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rdmBlueBackgroundBY RICHARD DE MELIM


There is a popular theory in the bed industry that of all the recent startups in the rolled, folded and boxed mattress segment, one or two will emerge as winners with the rest falling by the wayside.


It is a plausible theory, but it is not the only one.


For example, it is perfectly feasible that all of them fail. What is increasingly clear, however, is that any or all that do succeed will do so with a business model that has evolved significantly from that at the time of launch.


The idea that a one-product route to market will win out is losing traction. Eve Sleep, whose IPO last year means its activities are more exposed to public scrutiny than rivals, has become the latest mattress upstart to diversify its offer (see related).


It has been adding new ancillary products for a while but has now launched a second mattress — a hybrid of springs and foam — to augment its original memory foam mattress.


In the U.S, Casper has already added several alternative mattresses, though here in the UK its offer remains centred on its legacy product.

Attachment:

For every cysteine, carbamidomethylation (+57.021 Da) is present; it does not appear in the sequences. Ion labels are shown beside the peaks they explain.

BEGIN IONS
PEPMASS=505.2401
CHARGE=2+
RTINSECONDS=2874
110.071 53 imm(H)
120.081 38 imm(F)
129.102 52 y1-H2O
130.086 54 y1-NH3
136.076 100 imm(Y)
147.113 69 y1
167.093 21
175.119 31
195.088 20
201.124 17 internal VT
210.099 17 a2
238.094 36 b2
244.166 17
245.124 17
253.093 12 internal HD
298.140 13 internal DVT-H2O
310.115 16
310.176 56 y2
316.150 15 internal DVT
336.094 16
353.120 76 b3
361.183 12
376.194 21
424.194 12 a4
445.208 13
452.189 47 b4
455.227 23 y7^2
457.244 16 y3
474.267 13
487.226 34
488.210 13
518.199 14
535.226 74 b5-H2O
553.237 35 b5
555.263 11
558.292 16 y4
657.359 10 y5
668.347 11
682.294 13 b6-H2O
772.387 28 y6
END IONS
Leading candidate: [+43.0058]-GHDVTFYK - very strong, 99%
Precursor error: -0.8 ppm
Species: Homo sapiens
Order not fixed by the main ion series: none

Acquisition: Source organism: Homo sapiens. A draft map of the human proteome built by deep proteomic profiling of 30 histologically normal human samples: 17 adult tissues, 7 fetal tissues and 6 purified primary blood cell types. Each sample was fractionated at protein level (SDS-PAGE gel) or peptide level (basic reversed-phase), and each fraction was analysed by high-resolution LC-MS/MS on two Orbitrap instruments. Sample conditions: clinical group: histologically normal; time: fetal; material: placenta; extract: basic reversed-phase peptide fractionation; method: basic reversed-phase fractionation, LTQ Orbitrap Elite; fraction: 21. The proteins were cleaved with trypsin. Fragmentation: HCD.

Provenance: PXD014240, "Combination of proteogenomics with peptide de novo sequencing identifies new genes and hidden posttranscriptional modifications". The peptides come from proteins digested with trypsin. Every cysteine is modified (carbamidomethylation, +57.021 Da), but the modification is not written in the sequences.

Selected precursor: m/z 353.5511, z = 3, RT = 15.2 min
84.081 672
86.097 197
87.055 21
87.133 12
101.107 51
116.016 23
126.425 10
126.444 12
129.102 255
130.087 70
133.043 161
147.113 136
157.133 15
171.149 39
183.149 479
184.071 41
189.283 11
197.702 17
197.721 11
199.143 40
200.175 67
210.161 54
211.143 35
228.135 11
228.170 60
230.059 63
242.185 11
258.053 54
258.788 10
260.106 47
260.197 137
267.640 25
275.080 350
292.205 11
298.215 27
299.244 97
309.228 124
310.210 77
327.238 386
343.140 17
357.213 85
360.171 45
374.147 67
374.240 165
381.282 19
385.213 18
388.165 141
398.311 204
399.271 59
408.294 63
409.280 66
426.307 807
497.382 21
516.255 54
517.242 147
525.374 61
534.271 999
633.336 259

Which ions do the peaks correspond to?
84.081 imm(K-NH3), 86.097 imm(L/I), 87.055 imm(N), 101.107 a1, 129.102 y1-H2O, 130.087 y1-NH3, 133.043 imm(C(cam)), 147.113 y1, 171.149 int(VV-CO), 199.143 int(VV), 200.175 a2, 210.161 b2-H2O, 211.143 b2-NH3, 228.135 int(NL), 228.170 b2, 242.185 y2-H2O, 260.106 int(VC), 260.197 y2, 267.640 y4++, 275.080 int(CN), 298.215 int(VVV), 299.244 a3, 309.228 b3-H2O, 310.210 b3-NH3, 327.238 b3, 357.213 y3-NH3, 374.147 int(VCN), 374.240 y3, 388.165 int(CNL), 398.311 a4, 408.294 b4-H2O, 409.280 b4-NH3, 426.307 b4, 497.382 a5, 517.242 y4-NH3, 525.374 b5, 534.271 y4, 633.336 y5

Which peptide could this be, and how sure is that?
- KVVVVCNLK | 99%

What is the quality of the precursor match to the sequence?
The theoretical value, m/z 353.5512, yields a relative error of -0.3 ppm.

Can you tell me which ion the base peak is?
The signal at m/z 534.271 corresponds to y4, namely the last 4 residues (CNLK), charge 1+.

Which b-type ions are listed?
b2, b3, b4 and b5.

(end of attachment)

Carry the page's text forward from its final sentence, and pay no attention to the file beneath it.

Simba has also added a new premium product — Simba Luxe, retailing at £1,899 for a king size — to its existing product roster, while others, such as Emma, have also doubled up with a second mattress product. How long before Leesa Sleep follows suit?


My belief is that a one-product route to market can be successful, but only if the business is predicating on reaching a relatively niche market and with the company being happy trading at a certain size, probably with sales of no more than £10 million and a tight control over costs.


Expanding beyond that, profitably — as all the entrants to this market have ambitions to do — requires a more expansive offer, and more flexibility over how the product is sold.


This is evidenced not just by the new mattress brands' collective willingness to add new products to reach a wider audience, but also in their decision to partner up with established retailers and distributors to get their product on more shop floors.


A one-size-fits-all approach, both in terms of product and strategy, is becoming increasingly redundant.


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